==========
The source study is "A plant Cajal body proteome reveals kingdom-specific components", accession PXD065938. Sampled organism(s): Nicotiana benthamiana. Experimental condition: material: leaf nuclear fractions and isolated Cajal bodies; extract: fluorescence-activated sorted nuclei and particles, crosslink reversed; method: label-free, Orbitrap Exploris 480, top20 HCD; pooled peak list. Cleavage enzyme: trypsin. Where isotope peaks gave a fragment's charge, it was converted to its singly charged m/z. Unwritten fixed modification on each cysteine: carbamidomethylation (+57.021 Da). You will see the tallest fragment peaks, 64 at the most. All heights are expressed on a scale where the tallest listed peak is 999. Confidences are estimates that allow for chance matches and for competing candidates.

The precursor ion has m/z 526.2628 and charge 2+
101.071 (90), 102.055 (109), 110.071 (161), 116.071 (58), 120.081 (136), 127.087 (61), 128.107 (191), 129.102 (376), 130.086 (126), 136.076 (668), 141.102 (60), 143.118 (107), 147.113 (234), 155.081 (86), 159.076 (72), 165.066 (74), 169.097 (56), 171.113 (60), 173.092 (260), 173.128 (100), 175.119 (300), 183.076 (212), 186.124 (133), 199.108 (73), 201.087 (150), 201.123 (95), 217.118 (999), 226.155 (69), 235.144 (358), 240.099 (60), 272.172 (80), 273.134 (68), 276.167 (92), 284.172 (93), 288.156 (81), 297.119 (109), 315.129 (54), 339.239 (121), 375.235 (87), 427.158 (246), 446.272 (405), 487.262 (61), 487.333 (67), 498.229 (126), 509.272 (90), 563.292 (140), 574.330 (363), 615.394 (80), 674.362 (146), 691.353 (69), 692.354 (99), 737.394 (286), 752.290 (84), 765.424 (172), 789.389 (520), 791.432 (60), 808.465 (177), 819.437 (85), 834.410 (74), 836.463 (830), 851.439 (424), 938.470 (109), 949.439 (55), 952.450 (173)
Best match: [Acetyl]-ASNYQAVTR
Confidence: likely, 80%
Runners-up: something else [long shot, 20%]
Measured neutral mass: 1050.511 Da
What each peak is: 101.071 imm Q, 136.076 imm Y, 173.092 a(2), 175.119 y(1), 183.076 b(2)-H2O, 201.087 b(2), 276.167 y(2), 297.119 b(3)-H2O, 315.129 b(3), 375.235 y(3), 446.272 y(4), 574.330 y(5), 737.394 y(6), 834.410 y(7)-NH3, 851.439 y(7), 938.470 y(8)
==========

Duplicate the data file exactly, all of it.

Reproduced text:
The source study is "A plant Cajal body proteome reveals kingdom-specific components", accession PXD065938. Sampled organism(s): Nicotiana benthamiana. Experimental condition: material: leaf nuclear fractions and isolated Cajal bodies; extract: fluorescence-activated sorted nuclei and particles, crosslink reversed; method: label-free, Orbitrap Exploris 480, top20 HCD; pooled peak list. Cleavage enzyme: trypsin. Where isotope peaks gave a fragment's charge, it was converted to its singly charged m/z. Unwritten fixed modification on each cysteine: carbamidomethylation (+57.021 Da). You will see the tallest fragment peaks, 64 at the most. All heights are expressed on a scale where the tallest listed peak is 999. Confidences are estimates that allow for chance matches and for competing candidates.

The precursor ion has m/z 526.2628 and charge 2+
101.071 (90), 102.055 (109), 110.071 (161), 116.071 (58), 120.081 (136), 127.087 (61), 128.107 (191), 129.102 (376), 130.086 (126), 136.076 (668), 141.102 (60), 143.118 (107), 147.113 (234), 155.081 (86), 159.076 (72), 165.066 (74), 169.097 (56), 171.113 (60), 173.092 (260), 173.128 (100), 175.119 (300), 183.076 (212), 186.124 (133), 199.108 (73), 201.087 (150), 201.123 (95), 217.118 (999), 226.155 (69), 235.144 (358), 240.099 (60), 272.172 (80), 273.134 (68), 276.167 (92), 284.172 (93), 288.156 (81), 297.119 (109), 315.129 (54), 339.239 (121), 375.235 (87), 427.158 (246), 446.272 (405), 487.262 (61), 487.333 (67), 498.229 (126), 509.272 (90), 563.292 (140), 574.330 (363), 615.394 (80), 674.362 (146), 691.353 (69), 692.354 (99), 737.394 (286), 752.290 (84), 765.424 (172), 789.389 (520), 791.432 (60), 808.465 (177), 819.437 (85), 834.410 (74), 836.463 (830), 851.439 (424), 938.470 (109), 949.439 (55), 952.450 (173)
Best match: [Acetyl]-ASNYQAVTR
Confidence: likely, 80%
Runners-up: something else [long shot, 20%]
Measured neutral mass: 1050.511 Da
What each peak is: 101.071 imm Q, 136.076 imm Y, 173.092 a(2), 175.119 y(1), 183.076 b(2)-H2O, 201.087 b(2), 276.167 y(2), 297.119 b(3)-H2O, 315.129 b(3), 375.235 y(3), 446.272 y(4), 574.330 y(5), 737.394 y(6), 834.410 y(7)-NH3, 851.439 y(7), 938.470 y(8)